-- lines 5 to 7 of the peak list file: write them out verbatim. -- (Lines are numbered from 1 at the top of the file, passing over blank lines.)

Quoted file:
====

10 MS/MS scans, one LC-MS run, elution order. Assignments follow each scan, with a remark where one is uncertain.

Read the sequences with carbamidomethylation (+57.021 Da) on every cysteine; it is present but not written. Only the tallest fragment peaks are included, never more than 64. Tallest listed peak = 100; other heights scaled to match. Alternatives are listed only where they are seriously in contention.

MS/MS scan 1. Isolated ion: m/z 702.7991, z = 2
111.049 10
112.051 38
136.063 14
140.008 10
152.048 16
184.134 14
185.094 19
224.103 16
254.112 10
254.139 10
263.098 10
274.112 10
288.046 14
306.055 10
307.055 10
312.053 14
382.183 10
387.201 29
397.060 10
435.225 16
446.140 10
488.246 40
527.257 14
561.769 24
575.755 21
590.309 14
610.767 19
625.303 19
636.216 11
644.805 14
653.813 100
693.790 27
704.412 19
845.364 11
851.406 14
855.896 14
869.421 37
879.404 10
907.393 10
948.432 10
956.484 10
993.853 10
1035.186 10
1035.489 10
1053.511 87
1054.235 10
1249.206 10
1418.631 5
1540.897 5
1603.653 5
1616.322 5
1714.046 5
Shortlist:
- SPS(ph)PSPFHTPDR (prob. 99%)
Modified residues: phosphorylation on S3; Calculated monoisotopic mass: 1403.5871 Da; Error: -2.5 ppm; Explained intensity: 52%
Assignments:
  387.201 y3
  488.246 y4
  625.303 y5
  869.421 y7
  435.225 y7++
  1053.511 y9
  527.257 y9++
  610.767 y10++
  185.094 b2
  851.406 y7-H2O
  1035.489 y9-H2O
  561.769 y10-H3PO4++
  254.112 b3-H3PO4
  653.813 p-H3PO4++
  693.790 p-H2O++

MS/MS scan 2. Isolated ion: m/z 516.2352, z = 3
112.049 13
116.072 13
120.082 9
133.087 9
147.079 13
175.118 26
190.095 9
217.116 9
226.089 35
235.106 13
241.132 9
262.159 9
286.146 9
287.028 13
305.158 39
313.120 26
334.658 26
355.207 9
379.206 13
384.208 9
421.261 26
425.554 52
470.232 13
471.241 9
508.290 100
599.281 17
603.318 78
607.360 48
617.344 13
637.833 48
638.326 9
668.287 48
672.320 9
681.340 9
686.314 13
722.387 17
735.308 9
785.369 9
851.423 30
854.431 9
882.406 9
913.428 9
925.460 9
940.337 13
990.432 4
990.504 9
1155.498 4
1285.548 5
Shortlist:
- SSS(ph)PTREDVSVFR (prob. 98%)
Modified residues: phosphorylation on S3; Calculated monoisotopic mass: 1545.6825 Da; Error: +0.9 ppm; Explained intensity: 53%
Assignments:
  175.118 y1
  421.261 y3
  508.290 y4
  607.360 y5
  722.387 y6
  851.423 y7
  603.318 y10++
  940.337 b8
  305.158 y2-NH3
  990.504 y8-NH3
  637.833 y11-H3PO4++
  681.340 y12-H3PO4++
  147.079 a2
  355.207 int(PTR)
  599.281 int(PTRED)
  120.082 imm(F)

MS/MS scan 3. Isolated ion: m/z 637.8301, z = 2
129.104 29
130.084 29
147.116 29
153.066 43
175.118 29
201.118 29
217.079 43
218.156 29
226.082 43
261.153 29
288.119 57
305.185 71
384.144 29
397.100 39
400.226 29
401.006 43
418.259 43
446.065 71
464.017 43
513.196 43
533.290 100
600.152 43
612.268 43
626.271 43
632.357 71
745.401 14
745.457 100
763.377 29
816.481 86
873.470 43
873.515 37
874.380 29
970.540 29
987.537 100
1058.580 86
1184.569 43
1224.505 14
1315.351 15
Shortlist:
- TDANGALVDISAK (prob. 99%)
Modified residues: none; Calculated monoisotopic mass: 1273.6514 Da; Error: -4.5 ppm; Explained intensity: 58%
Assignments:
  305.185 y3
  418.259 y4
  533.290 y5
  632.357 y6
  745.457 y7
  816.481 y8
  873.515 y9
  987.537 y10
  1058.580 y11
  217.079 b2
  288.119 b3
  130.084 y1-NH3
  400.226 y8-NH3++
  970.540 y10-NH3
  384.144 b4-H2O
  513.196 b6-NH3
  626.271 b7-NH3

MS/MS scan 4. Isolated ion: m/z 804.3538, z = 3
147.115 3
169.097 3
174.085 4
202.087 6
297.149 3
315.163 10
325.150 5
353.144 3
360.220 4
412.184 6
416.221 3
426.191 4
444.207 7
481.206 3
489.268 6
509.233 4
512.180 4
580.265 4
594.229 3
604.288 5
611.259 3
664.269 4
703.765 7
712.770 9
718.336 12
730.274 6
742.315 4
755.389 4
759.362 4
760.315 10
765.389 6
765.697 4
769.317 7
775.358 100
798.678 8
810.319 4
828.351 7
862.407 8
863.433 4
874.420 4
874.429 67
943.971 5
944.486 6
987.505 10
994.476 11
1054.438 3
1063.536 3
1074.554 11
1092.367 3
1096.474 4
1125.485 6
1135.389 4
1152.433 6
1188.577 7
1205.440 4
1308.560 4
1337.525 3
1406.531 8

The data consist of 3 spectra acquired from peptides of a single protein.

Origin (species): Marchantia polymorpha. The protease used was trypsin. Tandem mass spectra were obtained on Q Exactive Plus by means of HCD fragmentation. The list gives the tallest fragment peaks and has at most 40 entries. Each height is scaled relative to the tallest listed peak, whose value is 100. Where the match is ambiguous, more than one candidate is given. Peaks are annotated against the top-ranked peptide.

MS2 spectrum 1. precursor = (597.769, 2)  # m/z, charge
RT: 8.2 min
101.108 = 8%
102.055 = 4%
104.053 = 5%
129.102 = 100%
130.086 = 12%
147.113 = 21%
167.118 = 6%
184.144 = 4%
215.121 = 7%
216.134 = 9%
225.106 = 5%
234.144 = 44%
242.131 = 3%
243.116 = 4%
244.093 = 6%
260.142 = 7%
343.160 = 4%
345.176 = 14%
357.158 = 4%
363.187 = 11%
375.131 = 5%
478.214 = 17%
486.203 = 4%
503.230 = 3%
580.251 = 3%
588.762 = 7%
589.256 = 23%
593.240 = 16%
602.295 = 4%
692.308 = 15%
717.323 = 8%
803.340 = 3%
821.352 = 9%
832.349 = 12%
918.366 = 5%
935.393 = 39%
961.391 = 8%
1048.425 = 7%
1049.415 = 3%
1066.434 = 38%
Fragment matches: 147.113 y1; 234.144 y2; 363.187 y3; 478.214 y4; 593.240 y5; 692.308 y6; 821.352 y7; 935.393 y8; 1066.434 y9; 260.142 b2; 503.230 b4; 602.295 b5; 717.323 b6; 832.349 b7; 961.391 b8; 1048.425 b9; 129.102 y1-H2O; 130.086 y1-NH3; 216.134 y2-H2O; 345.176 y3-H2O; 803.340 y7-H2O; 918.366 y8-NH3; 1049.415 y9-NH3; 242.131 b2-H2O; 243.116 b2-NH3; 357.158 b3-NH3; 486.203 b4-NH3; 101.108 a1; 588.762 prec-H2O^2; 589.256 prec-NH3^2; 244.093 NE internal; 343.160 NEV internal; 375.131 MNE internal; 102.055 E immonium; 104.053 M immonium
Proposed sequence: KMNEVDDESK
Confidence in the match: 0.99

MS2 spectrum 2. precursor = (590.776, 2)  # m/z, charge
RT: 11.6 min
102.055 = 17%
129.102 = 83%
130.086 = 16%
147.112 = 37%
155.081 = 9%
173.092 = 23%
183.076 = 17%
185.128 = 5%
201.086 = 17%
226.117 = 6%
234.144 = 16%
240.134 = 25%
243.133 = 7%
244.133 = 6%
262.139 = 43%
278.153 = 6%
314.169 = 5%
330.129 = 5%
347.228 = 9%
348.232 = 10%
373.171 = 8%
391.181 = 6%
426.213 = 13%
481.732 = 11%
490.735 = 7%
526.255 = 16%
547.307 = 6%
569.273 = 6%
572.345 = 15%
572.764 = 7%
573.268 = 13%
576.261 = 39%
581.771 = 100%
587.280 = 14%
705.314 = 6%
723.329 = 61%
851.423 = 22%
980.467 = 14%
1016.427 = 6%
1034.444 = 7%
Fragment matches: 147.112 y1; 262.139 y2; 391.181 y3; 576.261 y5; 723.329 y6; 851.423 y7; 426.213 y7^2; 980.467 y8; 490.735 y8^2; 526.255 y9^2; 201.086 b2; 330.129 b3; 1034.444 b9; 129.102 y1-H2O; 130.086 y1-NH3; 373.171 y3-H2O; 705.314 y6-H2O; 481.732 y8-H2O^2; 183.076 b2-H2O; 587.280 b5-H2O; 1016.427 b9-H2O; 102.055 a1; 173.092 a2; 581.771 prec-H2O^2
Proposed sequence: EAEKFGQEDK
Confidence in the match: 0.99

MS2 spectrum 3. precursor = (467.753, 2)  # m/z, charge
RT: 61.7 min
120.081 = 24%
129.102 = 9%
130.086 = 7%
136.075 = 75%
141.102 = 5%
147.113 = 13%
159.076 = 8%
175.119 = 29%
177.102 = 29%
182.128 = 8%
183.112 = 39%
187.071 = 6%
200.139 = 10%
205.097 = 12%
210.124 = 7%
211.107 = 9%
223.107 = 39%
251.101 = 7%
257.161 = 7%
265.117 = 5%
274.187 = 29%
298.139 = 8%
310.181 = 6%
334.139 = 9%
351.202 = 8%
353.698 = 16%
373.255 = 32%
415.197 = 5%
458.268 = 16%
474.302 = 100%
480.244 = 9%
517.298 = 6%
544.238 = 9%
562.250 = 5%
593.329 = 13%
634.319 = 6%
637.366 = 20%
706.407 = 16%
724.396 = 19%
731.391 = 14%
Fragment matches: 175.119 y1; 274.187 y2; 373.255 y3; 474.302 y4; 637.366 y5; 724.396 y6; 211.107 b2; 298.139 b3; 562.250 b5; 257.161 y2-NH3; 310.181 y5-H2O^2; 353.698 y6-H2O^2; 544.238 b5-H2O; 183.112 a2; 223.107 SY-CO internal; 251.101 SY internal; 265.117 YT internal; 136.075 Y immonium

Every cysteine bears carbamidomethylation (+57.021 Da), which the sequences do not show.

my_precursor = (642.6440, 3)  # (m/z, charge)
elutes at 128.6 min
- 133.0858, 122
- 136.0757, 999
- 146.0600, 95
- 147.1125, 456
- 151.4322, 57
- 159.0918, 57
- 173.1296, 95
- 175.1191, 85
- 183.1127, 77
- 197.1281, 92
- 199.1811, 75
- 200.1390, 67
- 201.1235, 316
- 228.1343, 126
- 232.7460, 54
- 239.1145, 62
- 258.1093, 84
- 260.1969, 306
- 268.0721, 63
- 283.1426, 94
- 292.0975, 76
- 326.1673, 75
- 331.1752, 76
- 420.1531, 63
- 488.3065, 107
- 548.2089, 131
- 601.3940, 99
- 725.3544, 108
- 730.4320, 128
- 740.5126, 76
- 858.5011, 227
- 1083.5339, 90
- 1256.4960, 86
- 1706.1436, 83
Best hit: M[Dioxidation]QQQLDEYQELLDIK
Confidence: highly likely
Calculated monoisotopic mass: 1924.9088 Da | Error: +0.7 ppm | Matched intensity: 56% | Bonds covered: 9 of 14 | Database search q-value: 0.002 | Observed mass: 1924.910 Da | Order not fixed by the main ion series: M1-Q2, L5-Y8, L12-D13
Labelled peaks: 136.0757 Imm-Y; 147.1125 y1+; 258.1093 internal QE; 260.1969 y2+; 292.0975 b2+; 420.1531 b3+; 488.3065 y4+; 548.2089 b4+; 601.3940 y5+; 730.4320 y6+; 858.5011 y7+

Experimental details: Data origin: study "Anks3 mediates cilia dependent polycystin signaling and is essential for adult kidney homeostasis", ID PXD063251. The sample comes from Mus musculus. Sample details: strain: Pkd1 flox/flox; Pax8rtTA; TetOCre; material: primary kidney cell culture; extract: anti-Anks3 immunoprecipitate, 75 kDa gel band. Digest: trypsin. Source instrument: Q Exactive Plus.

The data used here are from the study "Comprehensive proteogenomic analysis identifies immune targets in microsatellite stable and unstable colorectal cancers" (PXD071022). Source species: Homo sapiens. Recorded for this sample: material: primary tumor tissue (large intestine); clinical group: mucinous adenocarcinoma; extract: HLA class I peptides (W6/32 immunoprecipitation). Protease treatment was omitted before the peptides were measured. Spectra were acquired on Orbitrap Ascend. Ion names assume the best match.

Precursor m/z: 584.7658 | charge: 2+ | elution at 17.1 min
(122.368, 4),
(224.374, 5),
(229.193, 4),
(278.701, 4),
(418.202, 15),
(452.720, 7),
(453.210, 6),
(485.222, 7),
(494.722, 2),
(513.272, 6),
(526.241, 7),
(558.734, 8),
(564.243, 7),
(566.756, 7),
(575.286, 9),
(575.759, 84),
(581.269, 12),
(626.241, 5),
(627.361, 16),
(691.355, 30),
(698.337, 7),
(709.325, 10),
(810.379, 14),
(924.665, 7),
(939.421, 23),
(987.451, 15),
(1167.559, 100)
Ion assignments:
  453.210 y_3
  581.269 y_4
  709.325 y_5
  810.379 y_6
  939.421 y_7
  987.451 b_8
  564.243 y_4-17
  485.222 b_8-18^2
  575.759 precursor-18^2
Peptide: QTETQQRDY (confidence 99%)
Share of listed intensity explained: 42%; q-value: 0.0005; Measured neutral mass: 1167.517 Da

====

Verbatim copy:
112.051 38
136.063 14
140.008 10